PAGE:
Whisper it but Liverpool are in the title hunt and Jordan Henderson is providing the platform for them to play.
Adam Bate caught up with the Reds captain ahead of their Super Sunday clash with Watford to discuss how Jurgen Klopp has brought Champions League intensity to training and the pressing game that means "even the goalkeeper has to be switched on"...
There have already been some stunning moments in Liverpool's season so far. Sadio Mane's solo effort against Arsenal was selected as the goal of the month for August. Henderson's long-range strike against Chelsea secured the Premier League award for September.
However, it's not the individual acts of brilliance that come to mind when watching Klopp's Liverpool in full flow. It's the collective. A group of well-drilled players working towards a common goal. This is a team in its truest sense. And it's that way through design.
As Klopp explained on Monday Night Football, when a team plays to a plan, they can be more effective than any superstar. "Think about the passes you have to make to get a player in a No 10 role in a position where he can play the genius pass," said Klopp.
"Counter-pressing lets you win back the ball nearer to the goal. It's only one pass away from a really good opportunity. No playmaker in the world can be as good as a good counter pressing situation." But this counter-pressing, this gegenpressing, takes time to teach.
Klopp didn't have much of that last season, after being thrust into the job last October. He didn't have his captain for much of the campaign either. Henderson missed the German's first month in charge with a foot problem and was ruled out of the run-in due to a knee injury.
The work that both men have done on the training ground since then is reaping dividends. Speaking to Henderson before he runs out in Nike Football's training apparel, he's emphatic about the reasons why Liverpool are in better shape than ever. This summer, they went to work.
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"It was very good. The best pre-season I've done," Henderson tells Sky Sports. With less of an emphasis placed on commercial distractions, Liverpool were able to focus on their preparations for the coming campaign and properly implement Klopp's plans.
"It was purely based on training, fitness and what we wanted to get out of it," he adds. "Tactically and physically it was very hard but enjoyable. The manager took control of the whole thing. He knew what he wanted and I definitely think he got what he wanted.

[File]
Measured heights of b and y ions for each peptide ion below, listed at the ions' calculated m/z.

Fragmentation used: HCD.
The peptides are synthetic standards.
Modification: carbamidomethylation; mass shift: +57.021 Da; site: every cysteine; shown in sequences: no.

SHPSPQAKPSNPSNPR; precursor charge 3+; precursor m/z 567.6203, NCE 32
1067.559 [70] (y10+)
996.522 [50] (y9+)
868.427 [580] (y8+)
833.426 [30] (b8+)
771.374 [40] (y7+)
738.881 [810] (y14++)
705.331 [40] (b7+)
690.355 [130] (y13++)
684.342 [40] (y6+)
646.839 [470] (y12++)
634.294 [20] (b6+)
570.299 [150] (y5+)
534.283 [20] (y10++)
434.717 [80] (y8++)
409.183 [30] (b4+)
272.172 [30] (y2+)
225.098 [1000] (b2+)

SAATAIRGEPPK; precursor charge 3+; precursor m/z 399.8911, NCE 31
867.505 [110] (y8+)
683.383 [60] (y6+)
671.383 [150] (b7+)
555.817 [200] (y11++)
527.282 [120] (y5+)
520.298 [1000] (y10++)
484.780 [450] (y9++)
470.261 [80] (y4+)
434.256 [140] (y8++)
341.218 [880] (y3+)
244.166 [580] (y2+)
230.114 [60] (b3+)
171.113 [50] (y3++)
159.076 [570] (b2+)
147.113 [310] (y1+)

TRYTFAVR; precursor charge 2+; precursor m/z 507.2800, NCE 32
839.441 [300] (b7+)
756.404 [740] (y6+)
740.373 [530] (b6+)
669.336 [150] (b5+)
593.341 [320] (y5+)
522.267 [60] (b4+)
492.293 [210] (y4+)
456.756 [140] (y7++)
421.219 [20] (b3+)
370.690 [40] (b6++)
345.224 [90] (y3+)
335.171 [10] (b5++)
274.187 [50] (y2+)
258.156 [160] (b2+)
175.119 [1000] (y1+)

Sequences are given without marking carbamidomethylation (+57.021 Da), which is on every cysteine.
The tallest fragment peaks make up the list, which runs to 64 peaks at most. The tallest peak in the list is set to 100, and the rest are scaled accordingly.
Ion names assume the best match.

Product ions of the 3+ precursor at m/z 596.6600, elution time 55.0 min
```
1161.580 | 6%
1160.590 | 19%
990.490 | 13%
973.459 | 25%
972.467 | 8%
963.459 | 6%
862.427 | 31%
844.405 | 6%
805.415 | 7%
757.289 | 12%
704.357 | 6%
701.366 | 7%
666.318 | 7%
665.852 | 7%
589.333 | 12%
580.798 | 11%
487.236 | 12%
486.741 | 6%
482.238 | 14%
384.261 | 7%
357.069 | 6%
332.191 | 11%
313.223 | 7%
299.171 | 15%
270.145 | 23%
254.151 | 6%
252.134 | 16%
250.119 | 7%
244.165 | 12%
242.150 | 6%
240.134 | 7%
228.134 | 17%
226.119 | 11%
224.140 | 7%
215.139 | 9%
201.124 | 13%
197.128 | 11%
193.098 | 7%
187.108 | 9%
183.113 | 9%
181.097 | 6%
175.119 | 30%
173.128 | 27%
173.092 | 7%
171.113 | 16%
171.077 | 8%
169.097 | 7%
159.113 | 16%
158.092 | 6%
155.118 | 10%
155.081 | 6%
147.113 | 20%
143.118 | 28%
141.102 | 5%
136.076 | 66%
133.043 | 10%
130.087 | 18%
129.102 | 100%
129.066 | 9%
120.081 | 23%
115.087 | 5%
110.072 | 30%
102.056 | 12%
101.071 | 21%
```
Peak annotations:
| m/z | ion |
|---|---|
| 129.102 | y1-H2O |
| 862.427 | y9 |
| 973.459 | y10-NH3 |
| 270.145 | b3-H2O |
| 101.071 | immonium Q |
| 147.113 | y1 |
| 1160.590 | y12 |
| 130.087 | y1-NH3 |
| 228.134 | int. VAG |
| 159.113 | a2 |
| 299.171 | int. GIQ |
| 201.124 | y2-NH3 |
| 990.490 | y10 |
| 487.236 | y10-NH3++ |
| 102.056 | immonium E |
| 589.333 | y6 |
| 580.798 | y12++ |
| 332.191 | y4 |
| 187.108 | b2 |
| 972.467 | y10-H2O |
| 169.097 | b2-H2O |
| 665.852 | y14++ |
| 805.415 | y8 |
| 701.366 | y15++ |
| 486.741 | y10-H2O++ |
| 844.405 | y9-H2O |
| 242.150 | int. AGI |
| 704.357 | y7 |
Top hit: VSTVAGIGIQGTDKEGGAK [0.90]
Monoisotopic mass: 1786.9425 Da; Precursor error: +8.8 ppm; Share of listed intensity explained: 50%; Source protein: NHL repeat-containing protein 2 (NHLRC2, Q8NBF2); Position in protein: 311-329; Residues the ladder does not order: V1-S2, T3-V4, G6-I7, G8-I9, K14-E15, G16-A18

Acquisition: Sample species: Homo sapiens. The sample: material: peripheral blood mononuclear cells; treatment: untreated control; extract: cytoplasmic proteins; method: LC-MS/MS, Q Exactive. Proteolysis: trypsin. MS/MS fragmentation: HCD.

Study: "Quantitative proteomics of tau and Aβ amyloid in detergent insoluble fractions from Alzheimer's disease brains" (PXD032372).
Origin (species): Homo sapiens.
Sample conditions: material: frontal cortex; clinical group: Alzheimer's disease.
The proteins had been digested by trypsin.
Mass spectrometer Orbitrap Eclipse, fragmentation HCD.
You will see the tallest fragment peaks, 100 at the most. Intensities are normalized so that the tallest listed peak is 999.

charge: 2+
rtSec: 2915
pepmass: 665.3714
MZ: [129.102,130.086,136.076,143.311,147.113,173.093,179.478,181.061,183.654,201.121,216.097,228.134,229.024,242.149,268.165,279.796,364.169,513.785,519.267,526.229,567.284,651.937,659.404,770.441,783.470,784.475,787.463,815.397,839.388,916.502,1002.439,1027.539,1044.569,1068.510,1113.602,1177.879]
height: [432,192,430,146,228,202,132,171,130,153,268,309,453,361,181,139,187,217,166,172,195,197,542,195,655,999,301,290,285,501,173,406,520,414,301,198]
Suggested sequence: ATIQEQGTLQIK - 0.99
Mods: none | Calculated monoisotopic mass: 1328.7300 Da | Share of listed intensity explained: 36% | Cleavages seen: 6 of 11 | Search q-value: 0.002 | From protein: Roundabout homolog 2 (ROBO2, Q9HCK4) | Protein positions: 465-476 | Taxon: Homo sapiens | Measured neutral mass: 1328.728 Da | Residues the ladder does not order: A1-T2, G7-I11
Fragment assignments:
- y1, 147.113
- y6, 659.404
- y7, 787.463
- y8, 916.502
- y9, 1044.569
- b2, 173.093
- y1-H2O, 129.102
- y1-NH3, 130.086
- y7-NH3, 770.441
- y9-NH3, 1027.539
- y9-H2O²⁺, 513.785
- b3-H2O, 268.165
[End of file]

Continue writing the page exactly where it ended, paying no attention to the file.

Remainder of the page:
"Since pre-season, physically we've been very good. I think we're top of a lot of the stats in the league in terms of running and stuff. Obviously, that's the type of game that we play but you've got to have the players to do it. It's no surprise to me that we're top of those stats."
It's telling that it's Henderson himself who raises the subject of Liverpool's running statistics. The Reds have covered more ground than any other Premier League side and rank top for high-intensity sprints too. No Liverpool player has run as much as Henderson.
Former club captain Steven Gerrard recently cited his successor's willingness to do "the dirty work" as a key asset. There's more to his game than that - the 26-year-old has completed more passes than any other Premier League player this season - but he's also among the top three midfielders for tackles and recovering the ball.
However, the whole point of Liverpool's system is that they work together. Their pressing game cannot work if only one man closes down. Everyone has to do it. "We've bought into what the manager wants us to do," says Henderson. "We all want to do that dirty work.
"Everyone chips in and does that in the team, from the front to the back. Even the goalkeeper has to be switched on and not so static on his line. He's always thinking about coming out if it's over the top so everyone is always alert and doing their job.